LAS VEGAS – How long of a shadow can a man standing 5-feet-6 ½ inches cast? If that man is Manny Pacquiao and you box for a living it is apparently a long, dark and foreboding one.
Even when faced with a formidable challenge and an earnest opponent like Miguel Cotto, Pacquiao is never far from Floyd Mayweather, Jr.’s mind it seems, the latest example of that coming over the past two days when Mayweather has been obsessively talking about a guy he seems to have no intention of fighting.
Tomorrow, Mayweather will challenge the WBA’s junior middleweight champion at the MGM Grand Garden Arena. The fight is expected to do big business, pay-per-view sales already projected at well over one million and perhaps, some claim, possibly challenging the all-time record of 2.4 million buys set by Mayweather and Oscar De La Hoya nearly five years ago.
Unlike others in his powerful position (including Pacquiao), Mayweather has not used his influence in the marketplace to demand Cotto fight at a catch weight below the 154-pound limit, thus having to weaken himself to make the $11 million he’s guaranteed to receive for facing Mayweather. Mayweather could have done that, as Pacquiao has on numerous occasions of late, but he opted instead to fight at the division’s weight limit because, he says, he doesn’t believe catch weights are a fair way to operate. In a sense, it is that view of the marriage between boxing and fair play that keeps coming up whenever Mayweather speaks of Pacquiao, whether the world is listening to what he says or not.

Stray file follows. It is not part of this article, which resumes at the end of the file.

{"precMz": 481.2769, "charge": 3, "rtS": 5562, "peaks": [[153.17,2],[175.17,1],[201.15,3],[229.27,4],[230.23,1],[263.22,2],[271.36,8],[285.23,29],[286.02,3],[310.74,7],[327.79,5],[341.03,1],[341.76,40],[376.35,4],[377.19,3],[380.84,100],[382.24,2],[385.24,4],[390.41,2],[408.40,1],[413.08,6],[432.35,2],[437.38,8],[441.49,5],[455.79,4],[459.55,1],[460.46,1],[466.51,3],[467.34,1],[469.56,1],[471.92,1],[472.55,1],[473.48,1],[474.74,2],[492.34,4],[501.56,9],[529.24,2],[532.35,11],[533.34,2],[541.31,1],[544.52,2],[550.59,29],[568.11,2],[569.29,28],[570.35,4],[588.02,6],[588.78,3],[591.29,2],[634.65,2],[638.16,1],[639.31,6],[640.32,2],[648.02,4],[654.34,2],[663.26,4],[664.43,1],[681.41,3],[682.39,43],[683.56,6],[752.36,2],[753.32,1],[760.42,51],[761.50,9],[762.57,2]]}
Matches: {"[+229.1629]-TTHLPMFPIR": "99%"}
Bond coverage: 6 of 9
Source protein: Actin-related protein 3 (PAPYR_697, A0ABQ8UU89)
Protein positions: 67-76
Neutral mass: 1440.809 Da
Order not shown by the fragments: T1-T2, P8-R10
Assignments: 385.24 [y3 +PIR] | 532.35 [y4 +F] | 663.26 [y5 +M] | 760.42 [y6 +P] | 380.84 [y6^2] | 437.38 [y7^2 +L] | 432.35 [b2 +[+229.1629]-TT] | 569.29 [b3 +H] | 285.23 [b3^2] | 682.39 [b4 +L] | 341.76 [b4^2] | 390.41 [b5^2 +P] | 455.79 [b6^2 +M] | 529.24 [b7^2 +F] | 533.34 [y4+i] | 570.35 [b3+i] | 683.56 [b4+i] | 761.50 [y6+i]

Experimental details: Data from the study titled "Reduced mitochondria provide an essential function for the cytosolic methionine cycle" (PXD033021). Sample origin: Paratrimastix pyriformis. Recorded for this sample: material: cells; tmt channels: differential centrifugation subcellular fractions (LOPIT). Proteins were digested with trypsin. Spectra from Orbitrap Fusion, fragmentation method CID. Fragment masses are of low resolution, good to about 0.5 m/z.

“I’ve never fought a guy at a catchweight,’’ Mayweather said recently. “I don’t fight guys at catchweights. I don’t put plaster in my gloves (alluding to the disgraced Antonio Margarito, who was found in just such a circumstance before facing Shane Mosley several years ago and is suspected by Cotto of having done the same thing to him when he gave him a beating so severe Cotto quit by taking a knee late in the fight). These are things I don’t do because I’m not that type of guy.
“What I do is dedicate myself when it’s time to fight and that’s what I can say I do do. To each his own.’’
Fairness and boxing are two words not often mixed, especially at the sport’s highest level where leverage and power at the box office often allow one fighter to dictate to his opponents not only the site and time of a fight but also the size gloves used, the size of the ring and, too often, the size of his opponent regardless of what the rules of the sport allow.
What brings this all up when talk should be revolving around fighting Cotto, is Mayweather’s Tuesday afternoon rant in Las Vegas when he met with a small group of boxing writers and launched into a 15-minute soliloquy about not Cotto but Pacquiao, or at least his clearly held fear that Pacquiao may have used at some time or other some form of performance enhancing drugs.
At the moment Pacquiao has a pending defamation lawsuit against Mayweather, arguing that he has never tested positive for any form of PEDs and that Mayweather’s sometimes veiled and sometimes not so veiled accusations that he is suspect amount to his being defamed.
Perhaps he has, but it was Pacquiao who long refused to agree to random blood testing for PEDs as a condition of fighting Mayweather, although to be fair of late he has said he would agree to random testing up to the day of the fight. This was a problem because the only test able to discover use of human growth hormone and certain other PEDs is random blood testing. Refusal to agree to such testing, which is not mandated by most state athletic commissions, is not an admittance of anything to be sure but Mayweather argues PEDs have infected most of professional sports, including boxing, and he and others should stand up to assure as best they can that it not continue in a blood sport where the first aim is to render your opponent unconscious.